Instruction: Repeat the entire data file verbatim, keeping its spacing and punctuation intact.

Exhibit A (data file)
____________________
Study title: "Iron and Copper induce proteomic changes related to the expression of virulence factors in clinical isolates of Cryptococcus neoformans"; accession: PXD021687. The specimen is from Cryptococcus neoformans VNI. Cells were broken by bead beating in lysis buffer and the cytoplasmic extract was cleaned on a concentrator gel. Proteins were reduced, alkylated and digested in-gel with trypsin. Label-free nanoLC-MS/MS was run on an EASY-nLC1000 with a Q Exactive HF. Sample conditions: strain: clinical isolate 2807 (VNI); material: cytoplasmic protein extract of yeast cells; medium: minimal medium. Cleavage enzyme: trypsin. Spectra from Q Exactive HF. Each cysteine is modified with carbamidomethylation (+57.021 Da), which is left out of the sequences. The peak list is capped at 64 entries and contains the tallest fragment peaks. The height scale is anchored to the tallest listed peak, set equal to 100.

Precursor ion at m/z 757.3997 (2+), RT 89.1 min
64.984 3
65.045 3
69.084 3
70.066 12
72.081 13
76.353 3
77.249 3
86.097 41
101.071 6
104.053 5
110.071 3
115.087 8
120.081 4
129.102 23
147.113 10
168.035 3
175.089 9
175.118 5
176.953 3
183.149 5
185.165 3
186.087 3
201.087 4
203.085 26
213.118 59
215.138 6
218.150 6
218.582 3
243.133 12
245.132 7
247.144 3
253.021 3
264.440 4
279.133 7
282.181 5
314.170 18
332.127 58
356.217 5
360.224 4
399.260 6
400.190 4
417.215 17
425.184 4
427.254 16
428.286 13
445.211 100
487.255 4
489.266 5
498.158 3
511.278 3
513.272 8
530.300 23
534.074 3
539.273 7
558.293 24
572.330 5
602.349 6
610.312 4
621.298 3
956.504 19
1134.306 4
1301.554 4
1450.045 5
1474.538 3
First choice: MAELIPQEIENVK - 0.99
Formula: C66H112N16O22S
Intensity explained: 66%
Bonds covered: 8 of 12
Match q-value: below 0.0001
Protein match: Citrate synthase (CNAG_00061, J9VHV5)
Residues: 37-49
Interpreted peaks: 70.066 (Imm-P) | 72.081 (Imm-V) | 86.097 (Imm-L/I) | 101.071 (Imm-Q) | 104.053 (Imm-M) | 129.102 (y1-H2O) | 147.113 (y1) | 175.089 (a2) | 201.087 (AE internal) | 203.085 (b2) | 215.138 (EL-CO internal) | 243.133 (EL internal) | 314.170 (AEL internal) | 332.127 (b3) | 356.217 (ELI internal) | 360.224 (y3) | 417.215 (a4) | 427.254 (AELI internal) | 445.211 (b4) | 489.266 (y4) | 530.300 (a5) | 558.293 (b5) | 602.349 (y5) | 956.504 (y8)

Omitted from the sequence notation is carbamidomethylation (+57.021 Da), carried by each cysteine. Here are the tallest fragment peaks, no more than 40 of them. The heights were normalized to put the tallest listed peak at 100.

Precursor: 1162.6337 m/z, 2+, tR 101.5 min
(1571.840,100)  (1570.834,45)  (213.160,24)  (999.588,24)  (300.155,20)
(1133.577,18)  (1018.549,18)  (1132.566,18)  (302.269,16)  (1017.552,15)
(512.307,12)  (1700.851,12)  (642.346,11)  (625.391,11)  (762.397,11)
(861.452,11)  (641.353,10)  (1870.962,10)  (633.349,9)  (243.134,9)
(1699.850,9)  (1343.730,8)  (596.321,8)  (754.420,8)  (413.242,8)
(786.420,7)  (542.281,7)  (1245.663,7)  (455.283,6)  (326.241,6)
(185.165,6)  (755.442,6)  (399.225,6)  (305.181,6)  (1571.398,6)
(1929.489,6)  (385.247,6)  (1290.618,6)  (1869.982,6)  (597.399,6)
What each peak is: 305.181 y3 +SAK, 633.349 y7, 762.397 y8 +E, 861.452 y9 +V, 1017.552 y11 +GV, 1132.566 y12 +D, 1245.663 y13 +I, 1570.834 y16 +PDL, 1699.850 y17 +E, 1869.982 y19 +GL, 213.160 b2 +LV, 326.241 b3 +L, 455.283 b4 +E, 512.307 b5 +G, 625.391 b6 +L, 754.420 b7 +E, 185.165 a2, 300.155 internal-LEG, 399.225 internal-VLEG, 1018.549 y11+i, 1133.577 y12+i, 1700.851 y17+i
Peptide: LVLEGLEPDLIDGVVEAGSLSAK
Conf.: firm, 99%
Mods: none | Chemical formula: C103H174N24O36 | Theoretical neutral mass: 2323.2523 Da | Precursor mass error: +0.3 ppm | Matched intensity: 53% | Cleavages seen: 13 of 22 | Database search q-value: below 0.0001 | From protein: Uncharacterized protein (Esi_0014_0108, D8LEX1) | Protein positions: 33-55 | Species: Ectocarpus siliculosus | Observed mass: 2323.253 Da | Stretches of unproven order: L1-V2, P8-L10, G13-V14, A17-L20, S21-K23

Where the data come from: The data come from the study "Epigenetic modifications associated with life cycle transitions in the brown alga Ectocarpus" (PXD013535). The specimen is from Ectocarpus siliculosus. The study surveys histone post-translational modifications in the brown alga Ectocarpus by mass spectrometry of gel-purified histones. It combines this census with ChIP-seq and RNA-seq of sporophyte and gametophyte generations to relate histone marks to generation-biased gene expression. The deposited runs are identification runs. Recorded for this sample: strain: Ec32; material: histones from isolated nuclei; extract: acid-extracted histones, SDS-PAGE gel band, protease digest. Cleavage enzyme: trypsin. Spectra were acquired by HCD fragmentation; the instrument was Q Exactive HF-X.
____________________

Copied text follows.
Study title: "Iron and Copper induce proteomic changes related to the expression of virulence factors in clinical isolates of Cryptococcus neoformans"; accession: PXD021687. The specimen is from Cryptococcus neoformans VNI. Cells were broken by bead beating in lysis buffer and the cytoplasmic extract was cleaned on a concentrator gel. Proteins were reduced, alkylated and digested in-gel with trypsin. Label-free nanoLC-MS/MS was run on an EASY-nLC1000 with a Q Exactive HF. Sample conditions: strain: clinical isolate 2807 (VNI); material: cytoplasmic protein extract of yeast cells; medium: minimal medium. Cleavage enzyme: trypsin. Spectra from Q Exactive HF. Each cysteine is modified with carbamidomethylation (+57.021 Da), which is left out of the sequences. The peak list is capped at 64 entries and contains the tallest fragment peaks. The height scale is anchored to the tallest listed peak, set equal to 100.

Precursor ion at m/z 757.3997 (2+), RT 89.1 min
64.984 3
65.045 3
69.084 3
70.066 12
72.081 13
76.353 3
77.249 3
86.097 41
101.071 6
104.053 5
110.071 3
115.087 8
120.081 4
129.102 23
147.113 10
168.035 3
175.089 9
175.118 5
176.953 3
183.149 5
185.165 3
186.087 3
201.087 4
203.085 26
213.118 59
215.138 6
218.150 6
218.582 3
243.133 12
245.132 7
247.144 3
253.021 3
264.440 4
279.133 7
282.181 5
314.170 18
332.127 58
356.217 5
360.224 4
399.260 6
400.190 4
417.215 17
425.184 4
427.254 16
428.286 13
445.211 100
487.255 4
489.266 5
498.158 3
511.278 3
513.272 8
530.300 23
534.074 3
539.273 7
558.293 24
572.330 5
602.349 6
610.312 4
621.298 3
956.504 19
1134.306 4
1301.554 4
1450.045 5
1474.538 3
First choice: MAELIPQEIENVK - 0.99
Formula: C66H112N16O22S
Intensity explained: 66%
Bonds covered: 8 of 12
Match q-value: below 0.0001
Protein match: Citrate synthase (CNAG_00061, J9VHV5)
Residues: 37-49
Interpreted peaks: 70.066 (Imm-P) | 72.081 (Imm-V) | 86.097 (Imm-L/I) | 101.071 (Imm-Q) | 104.053 (Imm-M) | 129.102 (y1-H2O) | 147.113 (y1) | 175.089 (a2) | 201.087 (AE internal) | 203.085 (b2) | 215.138 (EL-CO internal) | 243.133 (EL internal) | 314.170 (AEL internal) | 332.127 (b3) | 356.217 (ELI internal) | 360.224 (y3) | 417.215 (a4) | 427.254 (AELI internal) | 445.211 (b4) | 489.266 (y4) | 530.300 (a5) | 558.293 (b5) | 602.349 (y5) | 956.504 (y8)

Omitted from the sequence notation is carbamidomethylation (+57.021 Da), carried by each cysteine. Here are the tallest fragment peaks, no more than 40 of them. The heights were normalized to put the tallest listed peak at 100.

Precursor: 1162.6337 m/z, 2+, tR 101.5 min
(1571.840,100)  (1570.834,45)  (213.160,24)  (999.588,24)  (300.155,20)
(1133.577,18)  (1018.549,18)  (1132.566,18)  (302.269,16)  (1017.552,15)
(512.307,12)  (1700.851,12)  (642.346,11)  (625.391,11)  (762.397,11)
(861.452,11)  (641.353,10)  (1870.962,10)  (633.349,9)  (243.134,9)
(1699.850,9)  (1343.730,8)  (596.321,8)  (754.420,8)  (413.242,8)
(786.420,7)  (542.281,7)  (1245.663,7)  (455.283,6)  (326.241,6)
(185.165,6)  (755.442,6)  (399.225,6)  (305.181,6)  (1571.398,6)
(1929.489,6)  (385.247,6)  (1290.618,6)  (1869.982,6)  (597.399,6)
What each peak is: 305.181 y3 +SAK, 633.349 y7, 762.397 y8 +E, 861.452 y9 +V, 1017.552 y11 +GV, 1132.566 y12 +D, 1245.663 y13 +I, 1570.834 y16 +PDL, 1699.850 y17 +E, 1869.982 y19 +GL, 213.160 b2 +LV, 326.241 b3 +L, 455.283 b4 +E, 512.307 b5 +G, 625.391 b6 +L, 754.420 b7 +E, 185.165 a2, 300.155 internal-LEG, 399.225 internal-VLEG, 1018.549 y11+i, 1133.577 y12+i, 1700.851 y17+i
Peptide: LVLEGLEPDLIDGVVEAGSLSAK
Conf.: firm, 99%
Mods: none | Chemical formula: C103H174N24O36 | Theoretical neutral mass: 2323.2523 Da | Precursor mass error: +0.3 ppm | Matched intensity: 53% | Cleavages seen: 13 of 22 | Database search q-value: below 0.0001 | From protein: Uncharacterized protein (Esi_0014_0108, D8LEX1) | Protein positions: 33-55 | Species: Ectocarpus siliculosus | Observed mass: 2323.253 Da | Stretches of unproven order: L1-V2, P8-L10, G13-V14, A17-L20, S21-K23

Where the data come from: The data come from the study "Epigenetic modifications associated with life cycle transitions in the brown alga Ectocarpus" (PXD013535). The specimen is from Ectocarpus siliculosus. The study surveys histone post-translational modifications in the brown alga Ectocarpus by mass spectrometry of gel-purified histones. It combines this census with ChIP-seq and RNA-seq of sporophyte and gametophyte generations to relate histone marks to generation-biased gene expression. The deposited runs are identification runs. Recorded for this sample: strain: Ec32; material: histones from isolated nuclei; extract: acid-extracted histones, SDS-PAGE gel band, protease digest. Cleavage enzyme: trypsin. Spectra were acquired by HCD fragmentation; the instrument was Q Exactive HF-X.